The compression spring (compression spring) is a helical spring that bears the pressure. The cross-section of the material used is mostly circular, and it is also made of rectangular and multi-strand steel yams. The springs are generally of equal pitch, and the shapes of the compression springs are: cylindrical, conical, convex and concave shapes and a small amount of non-circular shapes, etc., there is a certain gap between the rings of the compression spring, and the spring shrinks and deforms when it is subjected to an external load, storing the deformation energy.
The compression spring provides resistance to the external load pressure. The compression spring is generally a wire coiled at an equal pitch and has a fixed wire diameter. Compression springs use multiple open coils to provide resistance against external load pressure (such as gravity pressing down on a wheel, or your body against a mattress). That is, they push back against external pressure. The light compression springs are generally a wire coiled at an equal pitch and has a fixed wire diameter. In addition, there are also conical compression springs, or a combination of conical and linear springs. Depending on the field of application, compression springs can be used to resist pressure and/or store energy. Round wire is the most commonly used compression spring, but there are also compression springs made from square, rectangular and specially shaped wires.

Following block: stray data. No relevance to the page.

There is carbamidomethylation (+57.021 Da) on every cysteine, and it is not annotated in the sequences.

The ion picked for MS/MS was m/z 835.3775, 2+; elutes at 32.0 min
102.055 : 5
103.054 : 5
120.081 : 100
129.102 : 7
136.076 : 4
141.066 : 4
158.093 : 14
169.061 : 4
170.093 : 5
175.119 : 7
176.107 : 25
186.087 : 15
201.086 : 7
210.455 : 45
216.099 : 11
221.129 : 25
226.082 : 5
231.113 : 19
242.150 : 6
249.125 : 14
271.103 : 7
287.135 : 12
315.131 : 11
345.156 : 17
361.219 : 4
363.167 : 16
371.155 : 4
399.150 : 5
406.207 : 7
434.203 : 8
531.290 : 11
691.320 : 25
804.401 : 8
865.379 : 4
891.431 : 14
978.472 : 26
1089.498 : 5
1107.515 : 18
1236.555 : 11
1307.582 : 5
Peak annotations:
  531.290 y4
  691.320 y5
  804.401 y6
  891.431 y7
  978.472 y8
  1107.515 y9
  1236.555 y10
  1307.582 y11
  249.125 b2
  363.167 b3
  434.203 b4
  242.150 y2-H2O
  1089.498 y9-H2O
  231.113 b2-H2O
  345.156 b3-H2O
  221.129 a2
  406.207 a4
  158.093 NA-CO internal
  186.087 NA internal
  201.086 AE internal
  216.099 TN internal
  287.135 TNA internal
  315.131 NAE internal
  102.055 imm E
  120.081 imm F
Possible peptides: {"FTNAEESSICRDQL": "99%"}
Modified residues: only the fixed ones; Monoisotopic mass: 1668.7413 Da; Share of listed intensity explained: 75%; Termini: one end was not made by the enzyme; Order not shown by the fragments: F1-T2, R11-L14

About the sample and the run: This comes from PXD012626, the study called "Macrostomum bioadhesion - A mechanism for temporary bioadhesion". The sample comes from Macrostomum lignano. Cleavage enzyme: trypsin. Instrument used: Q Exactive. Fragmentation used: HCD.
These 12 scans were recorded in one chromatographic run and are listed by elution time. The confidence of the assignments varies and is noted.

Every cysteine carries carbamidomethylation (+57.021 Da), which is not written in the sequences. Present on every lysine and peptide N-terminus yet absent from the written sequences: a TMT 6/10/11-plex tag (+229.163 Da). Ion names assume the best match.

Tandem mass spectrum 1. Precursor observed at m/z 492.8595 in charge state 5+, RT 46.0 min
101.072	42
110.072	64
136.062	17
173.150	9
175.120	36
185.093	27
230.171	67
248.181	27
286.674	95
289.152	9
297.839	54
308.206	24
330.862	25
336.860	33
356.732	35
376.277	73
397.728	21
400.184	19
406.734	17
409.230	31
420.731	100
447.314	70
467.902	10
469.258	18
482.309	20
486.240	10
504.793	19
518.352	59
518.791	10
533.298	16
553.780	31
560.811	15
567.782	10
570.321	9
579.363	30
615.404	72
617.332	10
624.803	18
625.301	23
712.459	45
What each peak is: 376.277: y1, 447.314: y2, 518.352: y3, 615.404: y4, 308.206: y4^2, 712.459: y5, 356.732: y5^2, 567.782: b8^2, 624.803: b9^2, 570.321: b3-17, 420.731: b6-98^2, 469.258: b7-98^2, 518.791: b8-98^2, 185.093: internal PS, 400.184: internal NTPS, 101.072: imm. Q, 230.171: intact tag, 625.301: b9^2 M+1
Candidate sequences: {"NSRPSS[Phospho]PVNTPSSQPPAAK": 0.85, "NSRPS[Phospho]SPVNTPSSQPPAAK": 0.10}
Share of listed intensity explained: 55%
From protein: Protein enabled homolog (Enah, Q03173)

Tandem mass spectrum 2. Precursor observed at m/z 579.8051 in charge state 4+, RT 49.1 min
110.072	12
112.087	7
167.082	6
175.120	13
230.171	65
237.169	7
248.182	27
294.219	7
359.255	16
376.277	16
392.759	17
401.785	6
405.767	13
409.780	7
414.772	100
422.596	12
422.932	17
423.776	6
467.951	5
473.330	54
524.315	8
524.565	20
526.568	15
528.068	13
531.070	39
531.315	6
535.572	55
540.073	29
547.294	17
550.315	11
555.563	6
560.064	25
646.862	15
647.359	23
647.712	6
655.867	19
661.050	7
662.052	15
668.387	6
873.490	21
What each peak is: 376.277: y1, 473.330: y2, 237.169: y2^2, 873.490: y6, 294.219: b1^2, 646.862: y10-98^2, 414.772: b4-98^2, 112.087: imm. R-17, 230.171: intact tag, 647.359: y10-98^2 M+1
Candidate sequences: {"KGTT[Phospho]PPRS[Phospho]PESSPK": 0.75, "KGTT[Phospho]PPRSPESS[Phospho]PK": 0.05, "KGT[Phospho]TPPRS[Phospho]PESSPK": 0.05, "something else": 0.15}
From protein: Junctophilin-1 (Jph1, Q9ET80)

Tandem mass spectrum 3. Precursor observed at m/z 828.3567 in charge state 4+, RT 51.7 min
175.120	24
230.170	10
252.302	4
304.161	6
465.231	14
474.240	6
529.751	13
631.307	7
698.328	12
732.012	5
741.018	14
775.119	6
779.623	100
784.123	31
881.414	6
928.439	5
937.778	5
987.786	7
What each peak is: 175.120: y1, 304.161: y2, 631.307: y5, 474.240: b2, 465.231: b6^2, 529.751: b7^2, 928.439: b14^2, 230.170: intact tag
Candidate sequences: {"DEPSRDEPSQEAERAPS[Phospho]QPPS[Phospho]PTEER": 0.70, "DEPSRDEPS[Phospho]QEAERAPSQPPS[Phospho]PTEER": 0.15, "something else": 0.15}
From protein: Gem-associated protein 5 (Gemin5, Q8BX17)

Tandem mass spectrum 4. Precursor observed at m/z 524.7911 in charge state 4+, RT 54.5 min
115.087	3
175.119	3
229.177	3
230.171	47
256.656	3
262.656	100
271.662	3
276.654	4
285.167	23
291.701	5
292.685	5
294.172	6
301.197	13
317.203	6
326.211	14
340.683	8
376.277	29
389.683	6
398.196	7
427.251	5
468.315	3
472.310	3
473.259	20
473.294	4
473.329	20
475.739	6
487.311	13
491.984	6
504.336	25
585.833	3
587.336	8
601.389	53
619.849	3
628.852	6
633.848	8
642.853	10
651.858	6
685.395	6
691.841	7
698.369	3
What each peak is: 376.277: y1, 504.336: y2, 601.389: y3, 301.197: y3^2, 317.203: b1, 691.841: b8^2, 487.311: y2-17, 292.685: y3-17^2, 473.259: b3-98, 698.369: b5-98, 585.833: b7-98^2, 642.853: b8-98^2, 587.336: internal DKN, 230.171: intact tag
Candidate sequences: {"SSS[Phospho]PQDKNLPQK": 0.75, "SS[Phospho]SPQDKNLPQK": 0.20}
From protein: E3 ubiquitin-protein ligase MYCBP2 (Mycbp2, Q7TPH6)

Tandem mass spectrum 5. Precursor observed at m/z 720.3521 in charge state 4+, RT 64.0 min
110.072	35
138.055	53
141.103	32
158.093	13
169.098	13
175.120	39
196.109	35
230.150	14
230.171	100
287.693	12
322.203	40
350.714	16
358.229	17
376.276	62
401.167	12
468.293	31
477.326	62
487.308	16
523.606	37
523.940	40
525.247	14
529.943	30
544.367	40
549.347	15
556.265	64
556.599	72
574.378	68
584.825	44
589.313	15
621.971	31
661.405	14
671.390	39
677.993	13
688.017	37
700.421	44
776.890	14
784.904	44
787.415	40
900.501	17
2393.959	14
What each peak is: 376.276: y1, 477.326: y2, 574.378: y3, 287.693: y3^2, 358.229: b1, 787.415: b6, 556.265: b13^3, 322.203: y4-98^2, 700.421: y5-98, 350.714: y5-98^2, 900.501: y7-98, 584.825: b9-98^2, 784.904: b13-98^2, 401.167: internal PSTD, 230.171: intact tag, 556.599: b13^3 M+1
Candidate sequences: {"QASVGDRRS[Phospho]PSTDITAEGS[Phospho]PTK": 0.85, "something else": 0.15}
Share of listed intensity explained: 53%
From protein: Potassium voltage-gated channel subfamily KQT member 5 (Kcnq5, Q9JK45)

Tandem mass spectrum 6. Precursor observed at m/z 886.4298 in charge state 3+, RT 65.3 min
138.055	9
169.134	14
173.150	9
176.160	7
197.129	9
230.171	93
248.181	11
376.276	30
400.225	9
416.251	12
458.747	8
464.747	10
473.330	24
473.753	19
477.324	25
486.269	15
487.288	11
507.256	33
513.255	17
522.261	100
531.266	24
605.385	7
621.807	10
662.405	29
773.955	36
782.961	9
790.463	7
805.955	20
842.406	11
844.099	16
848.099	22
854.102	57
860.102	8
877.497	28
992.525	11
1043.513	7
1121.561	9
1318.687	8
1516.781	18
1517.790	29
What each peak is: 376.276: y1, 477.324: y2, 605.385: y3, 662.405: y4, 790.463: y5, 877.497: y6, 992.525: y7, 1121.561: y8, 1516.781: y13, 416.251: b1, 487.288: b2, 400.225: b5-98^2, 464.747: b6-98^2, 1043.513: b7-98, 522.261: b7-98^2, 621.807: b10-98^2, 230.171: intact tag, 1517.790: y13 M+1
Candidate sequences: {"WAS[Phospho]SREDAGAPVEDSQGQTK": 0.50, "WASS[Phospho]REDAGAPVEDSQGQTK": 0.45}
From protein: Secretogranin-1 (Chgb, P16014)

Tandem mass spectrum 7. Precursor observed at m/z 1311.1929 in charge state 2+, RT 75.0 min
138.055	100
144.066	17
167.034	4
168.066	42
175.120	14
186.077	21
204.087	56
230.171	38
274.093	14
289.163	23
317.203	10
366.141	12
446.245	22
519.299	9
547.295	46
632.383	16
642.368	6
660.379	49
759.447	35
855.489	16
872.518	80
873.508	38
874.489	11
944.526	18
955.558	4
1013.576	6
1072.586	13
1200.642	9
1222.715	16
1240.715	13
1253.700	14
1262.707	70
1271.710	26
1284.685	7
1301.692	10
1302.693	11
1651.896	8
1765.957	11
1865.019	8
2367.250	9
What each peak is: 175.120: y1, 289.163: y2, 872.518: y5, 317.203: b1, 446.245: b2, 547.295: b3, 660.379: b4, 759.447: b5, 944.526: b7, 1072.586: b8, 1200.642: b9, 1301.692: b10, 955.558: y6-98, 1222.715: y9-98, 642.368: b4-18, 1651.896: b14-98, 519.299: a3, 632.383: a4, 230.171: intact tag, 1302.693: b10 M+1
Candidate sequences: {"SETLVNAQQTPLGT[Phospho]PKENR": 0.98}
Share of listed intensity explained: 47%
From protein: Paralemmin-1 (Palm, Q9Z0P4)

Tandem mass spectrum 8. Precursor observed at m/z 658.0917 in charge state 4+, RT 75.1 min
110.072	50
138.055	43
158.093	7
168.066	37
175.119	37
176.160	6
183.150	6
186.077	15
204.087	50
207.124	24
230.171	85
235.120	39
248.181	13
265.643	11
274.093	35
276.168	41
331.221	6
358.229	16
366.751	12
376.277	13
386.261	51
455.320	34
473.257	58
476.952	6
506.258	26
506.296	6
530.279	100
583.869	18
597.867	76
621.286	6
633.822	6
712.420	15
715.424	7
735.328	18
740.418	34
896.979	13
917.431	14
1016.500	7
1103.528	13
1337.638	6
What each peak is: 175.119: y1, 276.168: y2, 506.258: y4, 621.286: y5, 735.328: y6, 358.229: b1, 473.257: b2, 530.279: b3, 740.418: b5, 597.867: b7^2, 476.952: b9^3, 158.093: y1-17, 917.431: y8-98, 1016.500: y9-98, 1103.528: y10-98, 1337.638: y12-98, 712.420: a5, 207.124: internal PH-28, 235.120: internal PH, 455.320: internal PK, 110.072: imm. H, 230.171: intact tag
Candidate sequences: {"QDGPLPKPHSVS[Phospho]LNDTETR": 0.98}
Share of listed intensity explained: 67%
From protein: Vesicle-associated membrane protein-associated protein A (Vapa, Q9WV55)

Wire springs for bulk compression springs are used in everything from home appliances to motorized equipment, motors, etc. as it is the type of spring required. By a load acting on them or their ends are compressed, the compression springs are compressed. The wire is designed to attempt to return the spring back to its original shape, thereby pushing the load back.
Main application directions: medical respiratory equipment, medical mobile equipment, hand tools, home care equipment, shock absorption, engine valve springs.